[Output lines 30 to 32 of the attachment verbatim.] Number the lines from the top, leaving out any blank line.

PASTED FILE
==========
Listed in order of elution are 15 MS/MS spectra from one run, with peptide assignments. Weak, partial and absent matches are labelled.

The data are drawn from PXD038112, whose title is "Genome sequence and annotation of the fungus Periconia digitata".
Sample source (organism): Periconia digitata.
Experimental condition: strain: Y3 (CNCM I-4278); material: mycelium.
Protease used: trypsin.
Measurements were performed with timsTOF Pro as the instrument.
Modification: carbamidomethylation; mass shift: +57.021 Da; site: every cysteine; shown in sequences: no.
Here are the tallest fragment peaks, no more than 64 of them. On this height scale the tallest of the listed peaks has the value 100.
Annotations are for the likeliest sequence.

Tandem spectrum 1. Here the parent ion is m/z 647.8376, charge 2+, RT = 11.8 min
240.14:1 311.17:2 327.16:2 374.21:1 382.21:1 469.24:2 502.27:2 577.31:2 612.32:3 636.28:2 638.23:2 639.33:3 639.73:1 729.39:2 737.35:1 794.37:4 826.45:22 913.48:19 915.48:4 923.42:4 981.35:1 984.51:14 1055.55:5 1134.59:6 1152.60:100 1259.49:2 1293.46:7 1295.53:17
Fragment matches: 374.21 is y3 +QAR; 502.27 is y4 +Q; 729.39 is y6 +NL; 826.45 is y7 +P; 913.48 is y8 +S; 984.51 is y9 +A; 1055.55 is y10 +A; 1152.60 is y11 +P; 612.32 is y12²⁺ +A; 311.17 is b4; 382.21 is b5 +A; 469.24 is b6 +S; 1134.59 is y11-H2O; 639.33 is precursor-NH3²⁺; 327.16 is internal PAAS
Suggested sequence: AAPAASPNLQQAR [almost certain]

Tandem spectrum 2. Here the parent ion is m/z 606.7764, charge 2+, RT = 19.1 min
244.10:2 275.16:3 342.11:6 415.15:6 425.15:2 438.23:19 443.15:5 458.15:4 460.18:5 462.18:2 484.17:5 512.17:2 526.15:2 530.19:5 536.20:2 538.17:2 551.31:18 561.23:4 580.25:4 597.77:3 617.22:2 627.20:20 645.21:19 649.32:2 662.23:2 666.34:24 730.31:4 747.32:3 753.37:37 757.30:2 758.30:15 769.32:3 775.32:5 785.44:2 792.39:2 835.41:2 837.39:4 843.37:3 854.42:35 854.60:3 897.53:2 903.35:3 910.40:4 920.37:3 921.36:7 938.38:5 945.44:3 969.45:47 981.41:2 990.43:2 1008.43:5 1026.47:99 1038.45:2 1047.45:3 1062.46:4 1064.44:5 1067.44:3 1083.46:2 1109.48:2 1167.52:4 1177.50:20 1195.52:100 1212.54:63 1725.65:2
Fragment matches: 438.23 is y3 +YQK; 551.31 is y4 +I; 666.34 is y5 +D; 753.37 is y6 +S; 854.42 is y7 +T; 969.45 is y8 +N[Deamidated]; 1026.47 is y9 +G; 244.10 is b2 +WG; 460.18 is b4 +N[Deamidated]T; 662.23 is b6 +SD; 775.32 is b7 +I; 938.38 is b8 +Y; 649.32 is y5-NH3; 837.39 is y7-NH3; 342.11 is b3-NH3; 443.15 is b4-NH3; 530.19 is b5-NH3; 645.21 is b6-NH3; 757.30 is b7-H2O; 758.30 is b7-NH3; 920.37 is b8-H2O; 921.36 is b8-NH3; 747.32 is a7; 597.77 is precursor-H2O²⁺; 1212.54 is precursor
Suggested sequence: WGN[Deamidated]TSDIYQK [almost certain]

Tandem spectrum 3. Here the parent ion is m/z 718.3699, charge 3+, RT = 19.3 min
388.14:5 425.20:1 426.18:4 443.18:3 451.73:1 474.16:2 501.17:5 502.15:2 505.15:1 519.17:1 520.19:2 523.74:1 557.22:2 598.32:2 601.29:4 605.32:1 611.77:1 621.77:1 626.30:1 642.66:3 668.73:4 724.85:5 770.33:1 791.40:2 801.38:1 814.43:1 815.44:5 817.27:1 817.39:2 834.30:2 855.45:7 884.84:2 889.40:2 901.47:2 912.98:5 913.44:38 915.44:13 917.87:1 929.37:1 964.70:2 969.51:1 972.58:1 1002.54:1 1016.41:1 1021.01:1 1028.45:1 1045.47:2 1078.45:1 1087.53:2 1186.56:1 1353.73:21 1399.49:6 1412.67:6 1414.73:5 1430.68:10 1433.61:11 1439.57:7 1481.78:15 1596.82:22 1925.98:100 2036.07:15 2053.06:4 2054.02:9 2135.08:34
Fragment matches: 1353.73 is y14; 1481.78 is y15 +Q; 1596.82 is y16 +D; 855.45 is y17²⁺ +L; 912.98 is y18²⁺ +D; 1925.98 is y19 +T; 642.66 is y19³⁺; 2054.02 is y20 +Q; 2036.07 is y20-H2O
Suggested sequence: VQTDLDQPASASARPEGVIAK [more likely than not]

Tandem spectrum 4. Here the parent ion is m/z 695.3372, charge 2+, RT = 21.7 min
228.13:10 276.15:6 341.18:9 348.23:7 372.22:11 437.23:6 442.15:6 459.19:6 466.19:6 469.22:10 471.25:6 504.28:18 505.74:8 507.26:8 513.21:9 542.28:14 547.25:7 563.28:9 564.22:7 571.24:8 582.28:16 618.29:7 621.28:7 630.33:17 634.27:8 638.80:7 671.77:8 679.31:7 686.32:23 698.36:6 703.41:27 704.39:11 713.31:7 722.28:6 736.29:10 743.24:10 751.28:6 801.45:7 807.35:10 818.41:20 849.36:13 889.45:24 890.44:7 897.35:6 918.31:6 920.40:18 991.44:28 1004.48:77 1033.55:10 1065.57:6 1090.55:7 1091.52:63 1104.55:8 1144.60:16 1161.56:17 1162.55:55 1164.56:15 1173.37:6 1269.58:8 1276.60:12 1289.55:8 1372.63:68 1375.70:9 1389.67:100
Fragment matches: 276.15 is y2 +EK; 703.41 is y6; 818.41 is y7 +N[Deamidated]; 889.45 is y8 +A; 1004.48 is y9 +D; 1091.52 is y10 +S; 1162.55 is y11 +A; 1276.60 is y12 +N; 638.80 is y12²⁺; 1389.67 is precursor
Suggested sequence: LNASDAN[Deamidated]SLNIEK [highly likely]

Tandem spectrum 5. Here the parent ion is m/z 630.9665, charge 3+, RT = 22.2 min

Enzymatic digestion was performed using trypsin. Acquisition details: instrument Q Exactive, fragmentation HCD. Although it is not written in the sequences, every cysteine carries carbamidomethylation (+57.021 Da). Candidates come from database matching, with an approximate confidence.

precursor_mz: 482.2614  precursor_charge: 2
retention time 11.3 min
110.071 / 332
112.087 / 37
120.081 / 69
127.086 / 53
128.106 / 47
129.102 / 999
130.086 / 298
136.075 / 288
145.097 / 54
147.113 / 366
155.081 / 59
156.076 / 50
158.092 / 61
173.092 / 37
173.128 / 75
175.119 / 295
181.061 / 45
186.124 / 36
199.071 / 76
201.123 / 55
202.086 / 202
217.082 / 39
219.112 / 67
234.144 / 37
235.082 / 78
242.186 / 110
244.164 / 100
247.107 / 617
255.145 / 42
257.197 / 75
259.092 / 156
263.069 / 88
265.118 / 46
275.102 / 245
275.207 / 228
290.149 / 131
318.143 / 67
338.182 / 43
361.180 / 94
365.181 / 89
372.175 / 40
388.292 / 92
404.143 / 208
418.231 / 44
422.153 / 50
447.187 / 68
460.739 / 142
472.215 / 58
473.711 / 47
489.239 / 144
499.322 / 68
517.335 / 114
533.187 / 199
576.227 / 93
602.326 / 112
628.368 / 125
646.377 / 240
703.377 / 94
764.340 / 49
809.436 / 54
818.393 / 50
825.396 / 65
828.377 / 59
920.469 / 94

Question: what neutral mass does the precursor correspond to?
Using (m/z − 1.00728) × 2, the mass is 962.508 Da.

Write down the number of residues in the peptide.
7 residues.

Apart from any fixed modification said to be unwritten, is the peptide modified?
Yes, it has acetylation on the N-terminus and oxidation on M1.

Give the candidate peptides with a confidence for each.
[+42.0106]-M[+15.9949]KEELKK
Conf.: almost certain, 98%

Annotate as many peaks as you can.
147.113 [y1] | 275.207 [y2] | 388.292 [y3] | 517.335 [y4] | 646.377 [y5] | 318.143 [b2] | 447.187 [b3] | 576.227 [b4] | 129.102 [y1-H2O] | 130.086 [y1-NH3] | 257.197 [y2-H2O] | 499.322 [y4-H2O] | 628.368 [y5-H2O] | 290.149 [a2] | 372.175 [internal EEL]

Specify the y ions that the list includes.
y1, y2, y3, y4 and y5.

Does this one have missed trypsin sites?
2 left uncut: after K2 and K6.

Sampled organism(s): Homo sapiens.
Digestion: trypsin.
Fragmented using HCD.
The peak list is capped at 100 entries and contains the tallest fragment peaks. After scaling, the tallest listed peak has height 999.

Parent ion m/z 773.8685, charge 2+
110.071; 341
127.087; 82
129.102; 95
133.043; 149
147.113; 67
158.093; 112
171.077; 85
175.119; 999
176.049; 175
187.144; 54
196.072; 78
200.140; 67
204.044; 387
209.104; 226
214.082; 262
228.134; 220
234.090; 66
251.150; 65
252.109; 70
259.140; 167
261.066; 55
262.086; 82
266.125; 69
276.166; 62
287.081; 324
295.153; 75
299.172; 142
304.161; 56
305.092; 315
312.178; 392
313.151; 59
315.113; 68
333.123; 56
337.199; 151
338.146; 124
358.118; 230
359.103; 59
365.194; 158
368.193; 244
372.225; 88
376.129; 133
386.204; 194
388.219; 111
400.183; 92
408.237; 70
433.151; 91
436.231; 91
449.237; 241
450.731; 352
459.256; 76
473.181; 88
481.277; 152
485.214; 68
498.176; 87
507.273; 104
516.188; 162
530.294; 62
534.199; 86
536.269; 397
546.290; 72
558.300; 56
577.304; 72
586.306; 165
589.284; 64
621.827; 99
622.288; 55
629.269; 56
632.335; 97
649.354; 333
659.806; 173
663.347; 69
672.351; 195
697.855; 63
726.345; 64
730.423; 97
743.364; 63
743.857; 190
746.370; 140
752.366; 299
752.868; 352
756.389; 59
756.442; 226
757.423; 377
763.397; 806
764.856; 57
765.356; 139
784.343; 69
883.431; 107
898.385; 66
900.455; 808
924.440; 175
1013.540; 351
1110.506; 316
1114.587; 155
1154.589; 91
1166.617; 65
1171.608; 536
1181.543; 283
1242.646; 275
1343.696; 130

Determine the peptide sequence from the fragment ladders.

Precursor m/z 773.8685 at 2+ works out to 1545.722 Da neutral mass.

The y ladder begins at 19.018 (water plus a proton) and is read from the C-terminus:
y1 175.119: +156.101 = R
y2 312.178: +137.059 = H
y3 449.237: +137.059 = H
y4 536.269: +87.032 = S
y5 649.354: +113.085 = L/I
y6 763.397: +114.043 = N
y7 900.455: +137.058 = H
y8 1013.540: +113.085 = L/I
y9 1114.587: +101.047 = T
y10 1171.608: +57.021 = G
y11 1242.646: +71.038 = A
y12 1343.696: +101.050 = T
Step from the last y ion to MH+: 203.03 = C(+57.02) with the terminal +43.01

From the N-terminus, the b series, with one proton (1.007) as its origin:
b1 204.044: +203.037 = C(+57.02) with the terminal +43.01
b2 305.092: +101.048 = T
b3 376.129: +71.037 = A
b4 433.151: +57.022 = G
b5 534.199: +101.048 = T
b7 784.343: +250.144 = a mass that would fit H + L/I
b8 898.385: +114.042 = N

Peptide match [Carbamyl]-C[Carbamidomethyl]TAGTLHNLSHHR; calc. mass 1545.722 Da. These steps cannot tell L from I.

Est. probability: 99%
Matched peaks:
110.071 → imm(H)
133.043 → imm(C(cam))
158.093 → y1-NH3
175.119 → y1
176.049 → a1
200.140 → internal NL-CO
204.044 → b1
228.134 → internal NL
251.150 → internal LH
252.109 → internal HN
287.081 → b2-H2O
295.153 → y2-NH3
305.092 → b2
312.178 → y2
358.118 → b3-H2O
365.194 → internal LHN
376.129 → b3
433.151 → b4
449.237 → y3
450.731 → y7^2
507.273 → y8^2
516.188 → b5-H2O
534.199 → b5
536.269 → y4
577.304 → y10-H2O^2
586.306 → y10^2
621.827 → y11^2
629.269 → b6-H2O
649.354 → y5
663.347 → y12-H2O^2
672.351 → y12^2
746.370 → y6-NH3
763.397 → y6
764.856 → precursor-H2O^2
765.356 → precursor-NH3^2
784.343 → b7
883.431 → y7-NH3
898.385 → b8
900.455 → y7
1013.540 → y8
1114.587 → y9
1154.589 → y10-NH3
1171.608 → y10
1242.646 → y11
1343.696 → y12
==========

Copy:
110.071 / 332
112.087 / 37
120.081 / 69